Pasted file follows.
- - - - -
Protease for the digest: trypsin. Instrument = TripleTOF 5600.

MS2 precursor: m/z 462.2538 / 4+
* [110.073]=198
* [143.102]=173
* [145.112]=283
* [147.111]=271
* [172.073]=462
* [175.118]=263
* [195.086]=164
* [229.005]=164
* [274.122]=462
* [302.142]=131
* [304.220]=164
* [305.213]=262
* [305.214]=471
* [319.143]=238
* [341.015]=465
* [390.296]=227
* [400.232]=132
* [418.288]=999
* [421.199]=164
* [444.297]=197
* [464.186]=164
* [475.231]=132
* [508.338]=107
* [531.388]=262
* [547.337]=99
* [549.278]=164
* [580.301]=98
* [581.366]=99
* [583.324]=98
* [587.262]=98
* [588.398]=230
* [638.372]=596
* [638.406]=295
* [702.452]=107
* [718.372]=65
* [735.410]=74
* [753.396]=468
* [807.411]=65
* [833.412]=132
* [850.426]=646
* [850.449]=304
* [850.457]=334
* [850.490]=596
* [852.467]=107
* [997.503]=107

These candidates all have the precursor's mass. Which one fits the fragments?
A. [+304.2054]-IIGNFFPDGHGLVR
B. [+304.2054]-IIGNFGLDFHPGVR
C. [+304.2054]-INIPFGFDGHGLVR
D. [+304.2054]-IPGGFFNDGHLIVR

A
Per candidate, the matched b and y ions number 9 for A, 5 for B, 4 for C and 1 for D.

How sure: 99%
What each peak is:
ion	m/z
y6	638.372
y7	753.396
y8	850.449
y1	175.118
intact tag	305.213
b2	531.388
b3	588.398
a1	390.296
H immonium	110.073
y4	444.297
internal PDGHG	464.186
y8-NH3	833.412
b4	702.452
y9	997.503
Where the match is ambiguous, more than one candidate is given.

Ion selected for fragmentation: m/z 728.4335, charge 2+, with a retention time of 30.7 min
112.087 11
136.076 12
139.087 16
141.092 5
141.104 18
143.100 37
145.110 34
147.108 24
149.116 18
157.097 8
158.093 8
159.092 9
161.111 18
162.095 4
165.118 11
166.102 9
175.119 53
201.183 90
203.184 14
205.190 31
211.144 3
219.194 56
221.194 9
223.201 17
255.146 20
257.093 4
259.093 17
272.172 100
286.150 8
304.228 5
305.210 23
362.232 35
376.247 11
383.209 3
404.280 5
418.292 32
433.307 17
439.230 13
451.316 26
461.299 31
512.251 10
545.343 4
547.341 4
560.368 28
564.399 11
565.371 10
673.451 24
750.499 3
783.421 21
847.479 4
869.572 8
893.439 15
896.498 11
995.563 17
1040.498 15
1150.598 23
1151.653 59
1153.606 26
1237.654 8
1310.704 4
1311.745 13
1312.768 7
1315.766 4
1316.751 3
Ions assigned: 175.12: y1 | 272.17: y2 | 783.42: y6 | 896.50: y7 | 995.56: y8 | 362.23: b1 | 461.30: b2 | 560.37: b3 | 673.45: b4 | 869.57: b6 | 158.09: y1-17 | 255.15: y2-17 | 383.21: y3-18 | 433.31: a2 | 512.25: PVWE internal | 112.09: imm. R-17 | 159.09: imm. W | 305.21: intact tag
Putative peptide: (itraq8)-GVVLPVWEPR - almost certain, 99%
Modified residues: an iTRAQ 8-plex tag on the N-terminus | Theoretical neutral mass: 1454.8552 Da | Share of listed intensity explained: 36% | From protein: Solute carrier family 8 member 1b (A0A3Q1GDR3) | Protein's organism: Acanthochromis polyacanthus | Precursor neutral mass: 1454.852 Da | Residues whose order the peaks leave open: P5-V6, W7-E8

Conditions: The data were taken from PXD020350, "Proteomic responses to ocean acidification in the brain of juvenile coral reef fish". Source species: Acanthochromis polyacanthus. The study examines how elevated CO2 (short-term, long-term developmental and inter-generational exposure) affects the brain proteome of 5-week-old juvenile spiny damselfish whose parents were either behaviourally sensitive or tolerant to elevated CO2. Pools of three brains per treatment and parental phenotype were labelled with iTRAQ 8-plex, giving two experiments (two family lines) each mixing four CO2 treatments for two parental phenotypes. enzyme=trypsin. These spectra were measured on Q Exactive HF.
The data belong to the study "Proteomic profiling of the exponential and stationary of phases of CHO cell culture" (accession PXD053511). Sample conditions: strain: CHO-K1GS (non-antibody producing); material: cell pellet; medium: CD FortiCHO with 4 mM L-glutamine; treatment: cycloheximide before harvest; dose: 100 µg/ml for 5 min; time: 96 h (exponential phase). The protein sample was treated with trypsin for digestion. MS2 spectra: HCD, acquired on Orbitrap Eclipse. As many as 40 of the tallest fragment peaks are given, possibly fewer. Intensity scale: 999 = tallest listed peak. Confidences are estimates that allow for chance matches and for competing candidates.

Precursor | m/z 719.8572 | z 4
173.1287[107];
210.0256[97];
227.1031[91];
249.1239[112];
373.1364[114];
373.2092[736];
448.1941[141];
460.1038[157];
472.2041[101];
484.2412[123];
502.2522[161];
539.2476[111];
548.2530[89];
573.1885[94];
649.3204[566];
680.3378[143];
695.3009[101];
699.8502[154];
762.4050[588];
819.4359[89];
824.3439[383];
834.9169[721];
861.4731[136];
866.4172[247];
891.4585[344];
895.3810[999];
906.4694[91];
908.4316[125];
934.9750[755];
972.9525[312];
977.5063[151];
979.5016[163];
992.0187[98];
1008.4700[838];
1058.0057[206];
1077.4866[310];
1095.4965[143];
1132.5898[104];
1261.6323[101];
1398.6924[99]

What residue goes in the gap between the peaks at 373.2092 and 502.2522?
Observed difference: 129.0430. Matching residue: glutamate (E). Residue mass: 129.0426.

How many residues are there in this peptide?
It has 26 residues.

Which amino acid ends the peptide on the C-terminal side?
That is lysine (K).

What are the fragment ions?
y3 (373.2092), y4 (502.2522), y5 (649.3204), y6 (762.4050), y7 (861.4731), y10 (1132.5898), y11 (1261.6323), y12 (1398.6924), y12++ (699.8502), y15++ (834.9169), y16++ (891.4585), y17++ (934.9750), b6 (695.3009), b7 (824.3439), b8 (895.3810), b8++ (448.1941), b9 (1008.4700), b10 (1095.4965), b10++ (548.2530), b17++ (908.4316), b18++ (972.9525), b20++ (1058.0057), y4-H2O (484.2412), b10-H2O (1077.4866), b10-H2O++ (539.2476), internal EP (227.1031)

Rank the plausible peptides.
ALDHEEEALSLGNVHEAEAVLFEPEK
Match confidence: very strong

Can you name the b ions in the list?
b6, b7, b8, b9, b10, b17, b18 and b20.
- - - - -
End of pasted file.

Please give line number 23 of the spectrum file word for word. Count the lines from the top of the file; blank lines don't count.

* [464.186]=164